Un infermo d’amore

For me, one of the highlights of the day is going to work by subway. It separates the daily routine of getting up and taking my daughter to kindergarten from the daily surprises of my workday.

Headphones are vital on this trip, they turn a subway into a post-modern setting for an imaginary music video. Context is everything. All the other people on the train are looking at the same world as me, more or less, but everyone perceives it differently. What is interesting is that quite many people around here read, however short the trip. A story is also good for drawing a person into a different setting, and into a different world.

Yet, it is not an escape from the world surrounding the person who reads or listens to music, as I perceive it. No dose of Irish Fairy Tales can make me forget the crammed subway and make me misperceive my fellow commuters for leprechauns. Yet, particularly with music, it adds up in a strange and unique way.

The accoustics of a church or a concert hall with a lot of reverb are a little bit similar to that in a tiled subway station, so it is easy to imagine that the performance would actually take place there.

I know many people oppose modern productions of classical pieces altogether. I don’t. I may not like each and every one of them, but emotions described in a piece are universal, so, it might just work — I’m always curious.

Well, I’ll just leave it at this. For now, two of the best renditions I have found in a long time setting Baroque and Renaissance pieces in a modern environment.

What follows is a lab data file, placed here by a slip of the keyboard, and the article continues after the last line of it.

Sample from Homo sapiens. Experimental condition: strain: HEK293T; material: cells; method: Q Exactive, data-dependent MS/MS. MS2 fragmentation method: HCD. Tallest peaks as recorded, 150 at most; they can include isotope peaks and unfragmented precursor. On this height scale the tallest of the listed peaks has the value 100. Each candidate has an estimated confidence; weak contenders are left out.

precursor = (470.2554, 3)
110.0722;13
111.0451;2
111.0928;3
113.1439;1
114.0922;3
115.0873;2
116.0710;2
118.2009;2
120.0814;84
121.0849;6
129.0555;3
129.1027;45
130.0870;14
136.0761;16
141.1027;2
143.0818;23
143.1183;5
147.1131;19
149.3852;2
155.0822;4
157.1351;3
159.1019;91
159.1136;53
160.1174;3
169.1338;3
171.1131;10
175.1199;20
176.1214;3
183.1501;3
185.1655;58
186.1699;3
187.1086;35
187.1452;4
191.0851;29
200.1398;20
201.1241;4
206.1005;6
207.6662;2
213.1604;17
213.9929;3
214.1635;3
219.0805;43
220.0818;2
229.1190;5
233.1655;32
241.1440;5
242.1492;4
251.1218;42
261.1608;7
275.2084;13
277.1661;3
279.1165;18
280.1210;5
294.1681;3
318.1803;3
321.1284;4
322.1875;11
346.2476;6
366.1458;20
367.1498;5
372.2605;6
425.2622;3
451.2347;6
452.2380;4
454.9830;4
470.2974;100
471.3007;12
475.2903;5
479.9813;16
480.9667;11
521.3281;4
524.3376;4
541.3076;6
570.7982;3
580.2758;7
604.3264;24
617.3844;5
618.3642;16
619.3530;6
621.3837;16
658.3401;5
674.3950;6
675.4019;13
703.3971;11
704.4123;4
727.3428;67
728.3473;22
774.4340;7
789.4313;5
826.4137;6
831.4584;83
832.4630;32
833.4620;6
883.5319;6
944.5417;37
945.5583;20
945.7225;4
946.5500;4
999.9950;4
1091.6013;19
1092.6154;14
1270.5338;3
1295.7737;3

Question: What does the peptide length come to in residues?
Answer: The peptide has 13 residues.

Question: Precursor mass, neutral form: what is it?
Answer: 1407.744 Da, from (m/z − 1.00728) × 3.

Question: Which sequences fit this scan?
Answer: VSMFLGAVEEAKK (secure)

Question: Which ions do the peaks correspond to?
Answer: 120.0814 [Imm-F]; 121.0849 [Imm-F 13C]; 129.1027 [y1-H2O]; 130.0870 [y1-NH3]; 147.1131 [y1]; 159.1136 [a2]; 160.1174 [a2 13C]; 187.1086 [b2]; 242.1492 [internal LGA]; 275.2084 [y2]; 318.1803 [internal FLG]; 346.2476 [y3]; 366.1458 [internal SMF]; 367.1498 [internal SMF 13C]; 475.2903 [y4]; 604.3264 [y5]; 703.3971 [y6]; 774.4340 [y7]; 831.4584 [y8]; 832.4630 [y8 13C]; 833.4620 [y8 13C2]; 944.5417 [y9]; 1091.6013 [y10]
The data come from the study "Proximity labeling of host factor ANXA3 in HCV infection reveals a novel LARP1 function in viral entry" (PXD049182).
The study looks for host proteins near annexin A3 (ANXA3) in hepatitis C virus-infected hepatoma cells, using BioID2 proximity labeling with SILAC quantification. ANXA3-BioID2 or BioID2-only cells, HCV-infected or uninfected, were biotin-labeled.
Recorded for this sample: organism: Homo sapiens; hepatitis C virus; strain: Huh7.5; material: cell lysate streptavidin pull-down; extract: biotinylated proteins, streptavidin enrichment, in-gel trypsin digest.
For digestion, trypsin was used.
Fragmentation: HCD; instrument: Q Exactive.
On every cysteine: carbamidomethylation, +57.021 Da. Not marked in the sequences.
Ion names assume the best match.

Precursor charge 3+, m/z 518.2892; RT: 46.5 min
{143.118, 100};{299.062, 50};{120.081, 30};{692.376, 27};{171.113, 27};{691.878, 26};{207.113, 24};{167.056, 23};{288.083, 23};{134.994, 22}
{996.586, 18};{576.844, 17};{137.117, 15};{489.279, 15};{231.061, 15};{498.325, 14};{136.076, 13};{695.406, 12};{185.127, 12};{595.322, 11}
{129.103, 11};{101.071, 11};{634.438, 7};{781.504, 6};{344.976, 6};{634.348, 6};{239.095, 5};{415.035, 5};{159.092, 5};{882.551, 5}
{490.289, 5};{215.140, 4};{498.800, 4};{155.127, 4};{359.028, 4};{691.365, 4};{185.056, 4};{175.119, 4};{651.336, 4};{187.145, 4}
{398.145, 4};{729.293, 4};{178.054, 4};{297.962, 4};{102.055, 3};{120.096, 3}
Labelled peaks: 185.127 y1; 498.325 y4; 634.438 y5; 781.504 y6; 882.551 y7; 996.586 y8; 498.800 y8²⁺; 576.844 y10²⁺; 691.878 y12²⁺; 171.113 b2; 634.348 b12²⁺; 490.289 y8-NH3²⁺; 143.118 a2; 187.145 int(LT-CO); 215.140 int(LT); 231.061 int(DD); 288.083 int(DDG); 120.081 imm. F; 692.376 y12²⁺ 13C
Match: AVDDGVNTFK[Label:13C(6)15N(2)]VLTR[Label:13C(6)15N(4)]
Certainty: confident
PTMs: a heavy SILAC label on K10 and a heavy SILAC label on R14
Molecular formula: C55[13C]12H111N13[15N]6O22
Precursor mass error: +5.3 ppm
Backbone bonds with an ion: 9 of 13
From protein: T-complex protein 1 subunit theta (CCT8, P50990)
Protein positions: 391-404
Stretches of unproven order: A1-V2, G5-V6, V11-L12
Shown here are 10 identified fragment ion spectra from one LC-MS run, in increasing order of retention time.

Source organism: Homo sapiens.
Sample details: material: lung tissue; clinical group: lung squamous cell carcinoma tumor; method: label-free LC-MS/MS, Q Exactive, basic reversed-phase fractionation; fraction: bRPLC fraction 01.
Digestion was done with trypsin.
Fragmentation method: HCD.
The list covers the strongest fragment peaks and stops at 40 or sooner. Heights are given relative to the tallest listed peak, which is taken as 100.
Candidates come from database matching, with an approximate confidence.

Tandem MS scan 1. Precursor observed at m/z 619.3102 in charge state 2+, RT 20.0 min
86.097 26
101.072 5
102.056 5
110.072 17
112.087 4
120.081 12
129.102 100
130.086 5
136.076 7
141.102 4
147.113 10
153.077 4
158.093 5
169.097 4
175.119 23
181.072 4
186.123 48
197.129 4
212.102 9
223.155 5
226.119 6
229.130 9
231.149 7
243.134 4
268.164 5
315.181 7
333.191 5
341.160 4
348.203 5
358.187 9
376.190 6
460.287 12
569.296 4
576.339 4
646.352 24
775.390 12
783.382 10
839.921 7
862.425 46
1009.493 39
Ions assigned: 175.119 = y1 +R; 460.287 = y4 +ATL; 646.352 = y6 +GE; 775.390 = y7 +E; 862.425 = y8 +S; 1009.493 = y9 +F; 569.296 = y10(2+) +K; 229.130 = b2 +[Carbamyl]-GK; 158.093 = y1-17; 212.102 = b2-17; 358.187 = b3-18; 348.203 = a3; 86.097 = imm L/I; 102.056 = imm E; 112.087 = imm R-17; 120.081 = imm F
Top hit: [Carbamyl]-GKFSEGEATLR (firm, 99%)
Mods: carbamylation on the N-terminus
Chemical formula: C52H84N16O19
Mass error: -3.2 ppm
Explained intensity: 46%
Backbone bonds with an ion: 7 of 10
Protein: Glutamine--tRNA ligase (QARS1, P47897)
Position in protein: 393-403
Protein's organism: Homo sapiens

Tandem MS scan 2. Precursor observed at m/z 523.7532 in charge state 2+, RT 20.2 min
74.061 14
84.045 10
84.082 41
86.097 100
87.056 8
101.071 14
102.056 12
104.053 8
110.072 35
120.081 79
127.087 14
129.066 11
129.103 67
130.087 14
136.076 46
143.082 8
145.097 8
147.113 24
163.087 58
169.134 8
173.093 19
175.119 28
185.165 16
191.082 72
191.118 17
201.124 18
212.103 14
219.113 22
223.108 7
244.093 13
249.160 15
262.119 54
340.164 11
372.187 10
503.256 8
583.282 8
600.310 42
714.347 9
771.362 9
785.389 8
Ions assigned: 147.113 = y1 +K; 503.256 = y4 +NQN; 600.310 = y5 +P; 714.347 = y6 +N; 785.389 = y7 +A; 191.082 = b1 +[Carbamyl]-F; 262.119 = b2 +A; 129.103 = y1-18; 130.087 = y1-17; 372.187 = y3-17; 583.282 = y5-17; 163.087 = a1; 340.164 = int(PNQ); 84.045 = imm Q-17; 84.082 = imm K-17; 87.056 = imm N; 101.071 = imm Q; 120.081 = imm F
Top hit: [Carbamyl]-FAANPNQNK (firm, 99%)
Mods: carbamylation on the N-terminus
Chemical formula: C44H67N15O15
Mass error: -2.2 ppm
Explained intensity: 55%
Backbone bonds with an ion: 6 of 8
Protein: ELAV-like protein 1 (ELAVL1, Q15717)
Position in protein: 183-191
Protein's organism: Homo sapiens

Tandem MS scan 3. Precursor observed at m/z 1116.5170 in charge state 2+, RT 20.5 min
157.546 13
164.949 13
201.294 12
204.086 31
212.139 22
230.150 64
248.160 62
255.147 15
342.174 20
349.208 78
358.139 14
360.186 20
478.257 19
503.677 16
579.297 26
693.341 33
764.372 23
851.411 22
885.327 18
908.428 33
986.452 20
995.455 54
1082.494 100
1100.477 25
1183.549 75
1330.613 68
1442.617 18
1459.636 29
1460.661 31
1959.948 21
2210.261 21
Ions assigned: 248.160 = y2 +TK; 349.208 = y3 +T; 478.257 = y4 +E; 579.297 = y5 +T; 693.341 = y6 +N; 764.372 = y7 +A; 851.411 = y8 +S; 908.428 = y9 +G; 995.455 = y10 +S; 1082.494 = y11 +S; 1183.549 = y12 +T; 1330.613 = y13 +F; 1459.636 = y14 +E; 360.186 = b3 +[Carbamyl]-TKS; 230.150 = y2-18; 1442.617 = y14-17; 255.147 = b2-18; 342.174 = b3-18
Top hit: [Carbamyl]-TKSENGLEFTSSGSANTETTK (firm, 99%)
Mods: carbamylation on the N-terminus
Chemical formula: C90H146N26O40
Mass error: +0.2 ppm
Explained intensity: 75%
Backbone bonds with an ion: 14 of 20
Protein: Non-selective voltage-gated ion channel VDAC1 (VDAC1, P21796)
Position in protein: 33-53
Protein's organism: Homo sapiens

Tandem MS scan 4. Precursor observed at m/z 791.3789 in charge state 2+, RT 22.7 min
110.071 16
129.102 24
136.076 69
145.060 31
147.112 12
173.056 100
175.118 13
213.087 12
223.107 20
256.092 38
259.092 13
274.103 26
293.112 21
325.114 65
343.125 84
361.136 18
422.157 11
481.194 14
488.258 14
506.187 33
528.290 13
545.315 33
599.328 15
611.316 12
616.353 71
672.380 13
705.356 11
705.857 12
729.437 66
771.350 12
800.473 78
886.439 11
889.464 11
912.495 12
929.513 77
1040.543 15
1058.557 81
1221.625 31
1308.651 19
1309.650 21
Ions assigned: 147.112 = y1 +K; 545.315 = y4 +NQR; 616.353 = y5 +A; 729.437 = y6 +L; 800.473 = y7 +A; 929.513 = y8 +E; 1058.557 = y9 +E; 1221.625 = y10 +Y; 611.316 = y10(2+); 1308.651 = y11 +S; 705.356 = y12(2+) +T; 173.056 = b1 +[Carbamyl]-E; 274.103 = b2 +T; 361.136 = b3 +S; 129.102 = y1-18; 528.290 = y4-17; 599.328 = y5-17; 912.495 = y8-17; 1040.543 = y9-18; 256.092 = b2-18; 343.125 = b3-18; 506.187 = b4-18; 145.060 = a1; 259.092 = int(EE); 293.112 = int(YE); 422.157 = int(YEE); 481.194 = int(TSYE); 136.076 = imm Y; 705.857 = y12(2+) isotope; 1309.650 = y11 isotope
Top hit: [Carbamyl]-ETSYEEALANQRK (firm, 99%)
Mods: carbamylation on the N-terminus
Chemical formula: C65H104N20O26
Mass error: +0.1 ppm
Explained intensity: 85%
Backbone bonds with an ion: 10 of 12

If you happen to see me smiling for no reason on the subway — I may be listening to one of those.

Claudio Monteverdi: Sfogava con le stelle

Edit: (The GEMA closed the user’s account)

G.F. Händel, The Messiah: The people that walketh in darkness

Edit: (The GEMA closed the user’s account)

Sfogava con le stelle

From Claudio Monteverdi’s Il Quarto Libro de Madrigali a Cinque Voci (1603)

(text by Giovanni Battista Guarini)

Sfogava con le stelle
un infermo d’amore
sotto notturno cielo il suo dolore.
E dicea fisso in loro:
«O imagini belle
de lidol mio chadoro,
sì coma me mostrate
mentre così splendete
la sua rara beltate,
così mostraste a lei
i vivi ardori miei:
la fareste col vostraureo sembiante
pietosa sì come me fate amante».

G.F. Händel, The Messiah

The people that walketh in darkness

The people that walked in darkness have seen a great light;
and they that dwell in the land of the shadow of death, upon them hath the light shined.
(Isaiah 9: 2)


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